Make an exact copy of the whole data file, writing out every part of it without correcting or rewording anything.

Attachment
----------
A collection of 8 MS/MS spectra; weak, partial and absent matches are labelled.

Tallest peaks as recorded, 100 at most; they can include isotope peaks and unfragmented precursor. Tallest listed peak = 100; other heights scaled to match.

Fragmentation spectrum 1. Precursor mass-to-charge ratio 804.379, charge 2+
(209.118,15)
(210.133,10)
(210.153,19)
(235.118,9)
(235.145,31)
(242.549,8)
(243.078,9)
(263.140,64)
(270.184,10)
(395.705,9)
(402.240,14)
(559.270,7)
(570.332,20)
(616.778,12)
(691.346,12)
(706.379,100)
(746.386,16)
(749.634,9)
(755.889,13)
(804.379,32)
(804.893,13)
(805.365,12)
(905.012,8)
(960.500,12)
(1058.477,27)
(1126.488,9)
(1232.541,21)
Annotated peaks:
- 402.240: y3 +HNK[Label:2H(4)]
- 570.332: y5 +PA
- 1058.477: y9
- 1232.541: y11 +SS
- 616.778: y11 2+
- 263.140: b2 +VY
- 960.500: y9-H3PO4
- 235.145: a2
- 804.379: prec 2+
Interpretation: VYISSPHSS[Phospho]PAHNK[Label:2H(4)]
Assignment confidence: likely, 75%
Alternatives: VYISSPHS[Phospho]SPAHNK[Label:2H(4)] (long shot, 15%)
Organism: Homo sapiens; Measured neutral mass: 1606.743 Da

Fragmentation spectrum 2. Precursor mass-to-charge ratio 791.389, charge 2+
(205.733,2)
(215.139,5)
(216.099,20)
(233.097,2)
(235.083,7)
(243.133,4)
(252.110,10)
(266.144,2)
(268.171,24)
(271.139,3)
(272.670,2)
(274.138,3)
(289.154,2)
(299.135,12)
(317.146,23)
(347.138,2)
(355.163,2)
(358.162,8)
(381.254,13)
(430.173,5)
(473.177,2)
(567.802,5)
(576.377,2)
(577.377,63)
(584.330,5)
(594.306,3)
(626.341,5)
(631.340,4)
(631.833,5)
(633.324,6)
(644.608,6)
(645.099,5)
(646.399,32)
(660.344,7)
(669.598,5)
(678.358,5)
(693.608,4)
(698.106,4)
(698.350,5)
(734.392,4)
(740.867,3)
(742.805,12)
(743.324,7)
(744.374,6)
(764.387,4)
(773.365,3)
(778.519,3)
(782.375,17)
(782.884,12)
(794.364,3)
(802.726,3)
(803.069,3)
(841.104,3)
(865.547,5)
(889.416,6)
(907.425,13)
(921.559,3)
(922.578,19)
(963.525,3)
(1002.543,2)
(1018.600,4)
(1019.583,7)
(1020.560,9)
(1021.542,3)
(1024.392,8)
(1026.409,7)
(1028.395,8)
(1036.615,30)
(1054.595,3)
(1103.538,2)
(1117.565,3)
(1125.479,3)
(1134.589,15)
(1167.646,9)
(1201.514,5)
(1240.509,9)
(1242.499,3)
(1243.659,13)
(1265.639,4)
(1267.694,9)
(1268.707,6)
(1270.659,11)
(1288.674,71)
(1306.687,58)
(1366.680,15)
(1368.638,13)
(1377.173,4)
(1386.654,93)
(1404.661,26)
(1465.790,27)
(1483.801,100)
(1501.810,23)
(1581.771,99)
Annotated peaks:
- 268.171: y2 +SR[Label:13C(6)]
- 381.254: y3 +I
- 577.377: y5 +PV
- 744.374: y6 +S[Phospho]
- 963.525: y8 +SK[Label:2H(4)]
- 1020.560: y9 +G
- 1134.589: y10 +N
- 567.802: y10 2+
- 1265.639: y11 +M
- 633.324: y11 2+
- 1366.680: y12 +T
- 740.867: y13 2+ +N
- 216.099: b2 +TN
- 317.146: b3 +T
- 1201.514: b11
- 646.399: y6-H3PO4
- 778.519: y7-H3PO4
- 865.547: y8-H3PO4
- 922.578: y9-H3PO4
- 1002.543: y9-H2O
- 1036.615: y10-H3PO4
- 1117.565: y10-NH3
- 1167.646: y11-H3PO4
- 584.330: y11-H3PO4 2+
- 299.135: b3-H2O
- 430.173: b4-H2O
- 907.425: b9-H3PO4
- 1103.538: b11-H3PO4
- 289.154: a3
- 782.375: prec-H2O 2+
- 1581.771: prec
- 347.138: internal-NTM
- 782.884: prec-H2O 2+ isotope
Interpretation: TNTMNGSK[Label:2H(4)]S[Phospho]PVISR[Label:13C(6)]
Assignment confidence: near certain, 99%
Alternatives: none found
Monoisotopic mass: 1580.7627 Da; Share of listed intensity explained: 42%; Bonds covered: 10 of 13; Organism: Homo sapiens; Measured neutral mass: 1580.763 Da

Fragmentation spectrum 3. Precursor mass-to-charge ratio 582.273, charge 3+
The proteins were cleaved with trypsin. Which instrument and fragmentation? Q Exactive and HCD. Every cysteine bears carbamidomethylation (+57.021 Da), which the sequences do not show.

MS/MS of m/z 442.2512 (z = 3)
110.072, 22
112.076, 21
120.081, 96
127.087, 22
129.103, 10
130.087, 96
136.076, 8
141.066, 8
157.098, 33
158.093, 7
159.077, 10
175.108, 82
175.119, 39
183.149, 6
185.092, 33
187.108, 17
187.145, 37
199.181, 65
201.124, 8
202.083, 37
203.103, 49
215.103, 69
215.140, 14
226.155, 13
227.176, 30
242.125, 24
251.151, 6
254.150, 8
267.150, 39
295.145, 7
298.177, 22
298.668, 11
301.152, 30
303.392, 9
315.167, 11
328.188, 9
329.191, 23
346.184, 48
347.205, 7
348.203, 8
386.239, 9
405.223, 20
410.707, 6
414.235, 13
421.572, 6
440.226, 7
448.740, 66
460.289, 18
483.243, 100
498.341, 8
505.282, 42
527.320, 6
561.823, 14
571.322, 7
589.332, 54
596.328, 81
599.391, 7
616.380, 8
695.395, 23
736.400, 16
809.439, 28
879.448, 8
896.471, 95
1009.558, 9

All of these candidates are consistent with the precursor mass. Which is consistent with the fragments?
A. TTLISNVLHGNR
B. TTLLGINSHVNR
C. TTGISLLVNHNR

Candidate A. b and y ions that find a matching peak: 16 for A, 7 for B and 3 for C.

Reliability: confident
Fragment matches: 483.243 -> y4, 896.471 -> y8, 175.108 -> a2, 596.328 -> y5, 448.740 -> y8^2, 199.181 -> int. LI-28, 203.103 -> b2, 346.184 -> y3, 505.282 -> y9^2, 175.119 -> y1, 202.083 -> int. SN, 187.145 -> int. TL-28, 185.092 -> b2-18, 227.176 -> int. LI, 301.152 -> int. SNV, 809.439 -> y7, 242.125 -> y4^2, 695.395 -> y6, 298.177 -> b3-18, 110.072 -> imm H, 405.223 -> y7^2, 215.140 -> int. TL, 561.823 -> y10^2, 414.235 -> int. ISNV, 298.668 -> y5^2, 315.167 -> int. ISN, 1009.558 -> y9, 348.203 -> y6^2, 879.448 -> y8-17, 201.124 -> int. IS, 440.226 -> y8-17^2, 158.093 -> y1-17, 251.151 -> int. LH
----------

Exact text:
A collection of 8 MS/MS spectra; weak, partial and absent matches are labelled.

Tallest peaks as recorded, 100 at most; they can include isotope peaks and unfragmented precursor. Tallest listed peak = 100; other heights scaled to match.

Fragmentation spectrum 1. Precursor mass-to-charge ratio 804.379, charge 2+
(209.118,15)
(210.133,10)
(210.153,19)
(235.118,9)
(235.145,31)
(242.549,8)
(243.078,9)
(263.140,64)
(270.184,10)
(395.705,9)
(402.240,14)
(559.270,7)
(570.332,20)
(616.778,12)
(691.346,12)
(706.379,100)
(746.386,16)
(749.634,9)
(755.889,13)
(804.379,32)
(804.893,13)
(805.365,12)
(905.012,8)
(960.500,12)
(1058.477,27)
(1126.488,9)
(1232.541,21)
Annotated peaks:
- 402.240: y3 +HNK[Label:2H(4)]
- 570.332: y5 +PA
- 1058.477: y9
- 1232.541: y11 +SS
- 616.778: y11 2+
- 263.140: b2 +VY
- 960.500: y9-H3PO4
- 235.145: a2
- 804.379: prec 2+
Interpretation: VYISSPHSS[Phospho]PAHNK[Label:2H(4)]
Assignment confidence: likely, 75%
Alternatives: VYISSPHS[Phospho]SPAHNK[Label:2H(4)] (long shot, 15%)
Organism: Homo sapiens; Measured neutral mass: 1606.743 Da

Fragmentation spectrum 2. Precursor mass-to-charge ratio 791.389, charge 2+
(205.733,2)
(215.139,5)
(216.099,20)
(233.097,2)
(235.083,7)
(243.133,4)
(252.110,10)
(266.144,2)
(268.171,24)
(271.139,3)
(272.670,2)
(274.138,3)
(289.154,2)
(299.135,12)
(317.146,23)
(347.138,2)
(355.163,2)
(358.162,8)
(381.254,13)
(430.173,5)
(473.177,2)
(567.802,5)
(576.377,2)
(577.377,63)
(584.330,5)
(594.306,3)
(626.341,5)
(631.340,4)
(631.833,5)
(633.324,6)
(644.608,6)
(645.099,5)
(646.399,32)
(660.344,7)
(669.598,5)
(678.358,5)
(693.608,4)
(698.106,4)
(698.350,5)
(734.392,4)
(740.867,3)
(742.805,12)
(743.324,7)
(744.374,6)
(764.387,4)
(773.365,3)
(778.519,3)
(782.375,17)
(782.884,12)
(794.364,3)
(802.726,3)
(803.069,3)
(841.104,3)
(865.547,5)
(889.416,6)
(907.425,13)
(921.559,3)
(922.578,19)
(963.525,3)
(1002.543,2)
(1018.600,4)
(1019.583,7)
(1020.560,9)
(1021.542,3)
(1024.392,8)
(1026.409,7)
(1028.395,8)
(1036.615,30)
(1054.595,3)
(1103.538,2)
(1117.565,3)
(1125.479,3)
(1134.589,15)
(1167.646,9)
(1201.514,5)
(1240.509,9)
(1242.499,3)
(1243.659,13)
(1265.639,4)
(1267.694,9)
(1268.707,6)
(1270.659,11)
(1288.674,71)
(1306.687,58)
(1366.680,15)
(1368.638,13)
(1377.173,4)
(1386.654,93)
(1404.661,26)
(1465.790,27)
(1483.801,100)
(1501.810,23)
(1581.771,99)
Annotated peaks:
- 268.171: y2 +SR[Label:13C(6)]
- 381.254: y3 +I
- 577.377: y5 +PV
- 744.374: y6 +S[Phospho]
- 963.525: y8 +SK[Label:2H(4)]
- 1020.560: y9 +G
- 1134.589: y10 +N
- 567.802: y10 2+
- 1265.639: y11 +M
- 633.324: y11 2+
- 1366.680: y12 +T
- 740.867: y13 2+ +N
- 216.099: b2 +TN
- 317.146: b3 +T
- 1201.514: b11
- 646.399: y6-H3PO4
- 778.519: y7-H3PO4
- 865.547: y8-H3PO4
- 922.578: y9-H3PO4
- 1002.543: y9-H2O
- 1036.615: y10-H3PO4
- 1117.565: y10-NH3
- 1167.646: y11-H3PO4
- 584.330: y11-H3PO4 2+
- 299.135: b3-H2O
- 430.173: b4-H2O
- 907.425: b9-H3PO4
- 1103.538: b11-H3PO4
- 289.154: a3
- 782.375: prec-H2O 2+
- 1581.771: prec
- 347.138: internal-NTM
- 782.884: prec-H2O 2+ isotope
Interpretation: TNTMNGSK[Label:2H(4)]S[Phospho]PVISR[Label:13C(6)]
Assignment confidence: near certain, 99%
Alternatives: none found
Monoisotopic mass: 1580.7627 Da; Share of listed intensity explained: 42%; Bonds covered: 10 of 13; Organism: Homo sapiens; Measured neutral mass: 1580.763 Da

Fragmentation spectrum 3. Precursor mass-to-charge ratio 582.273, charge 3+
The proteins were cleaved with trypsin. Which instrument and fragmentation? Q Exactive and HCD. Every cysteine bears carbamidomethylation (+57.021 Da), which the sequences do not show.

MS/MS of m/z 442.2512 (z = 3)
110.072, 22
112.076, 21
120.081, 96
127.087, 22
129.103, 10
130.087, 96
136.076, 8
141.066, 8
157.098, 33
158.093, 7
159.077, 10
175.108, 82
175.119, 39
183.149, 6
185.092, 33
187.108, 17
187.145, 37
199.181, 65
201.124, 8
202.083, 37
203.103, 49
215.103, 69
215.140, 14
226.155, 13
227.176, 30
242.125, 24
251.151, 6
254.150, 8
267.150, 39
295.145, 7
298.177, 22
298.668, 11
301.152, 30
303.392, 9
315.167, 11
328.188, 9
329.191, 23
346.184, 48
347.205, 7
348.203, 8
386.239, 9
405.223, 20
410.707, 6
414.235, 13
421.572, 6
440.226, 7
448.740, 66
460.289, 18
483.243, 100
498.341, 8
505.282, 42
527.320, 6
561.823, 14
571.322, 7
589.332, 54
596.328, 81
599.391, 7
616.380, 8
695.395, 23
736.400, 16
809.439, 28
879.448, 8
896.471, 95
1009.558, 9

All of these candidates are consistent with the precursor mass. Which is consistent with the fragments?
A. TTLISNVLHGNR
B. TTLLGINSHVNR
C. TTGISLLVNHNR

Candidate A. b and y ions that find a matching peak: 16 for A, 7 for B and 3 for C.

Reliability: confident
Fragment matches: 483.243 -> y4, 896.471 -> y8, 175.108 -> a2, 596.328 -> y5, 448.740 -> y8^2, 199.181 -> int. LI-28, 203.103 -> b2, 346.184 -> y3, 505.282 -> y9^2, 175.119 -> y1, 202.083 -> int. SN, 187.145 -> int. TL-28, 185.092 -> b2-18, 227.176 -> int. LI, 301.152 -> int. SNV, 809.439 -> y7, 242.125 -> y4^2, 695.395 -> y6, 298.177 -> b3-18, 110.072 -> imm H, 405.223 -> y7^2, 215.140 -> int. TL, 561.823 -> y10^2, 414.235 -> int. ISNV, 298.668 -> y5^2, 315.167 -> int. ISN, 1009.558 -> y9, 348.203 -> y6^2, 879.448 -> y8-17, 201.124 -> int. IS, 440.226 -> y8-17^2, 158.093 -> y1-17, 251.151 -> int. LH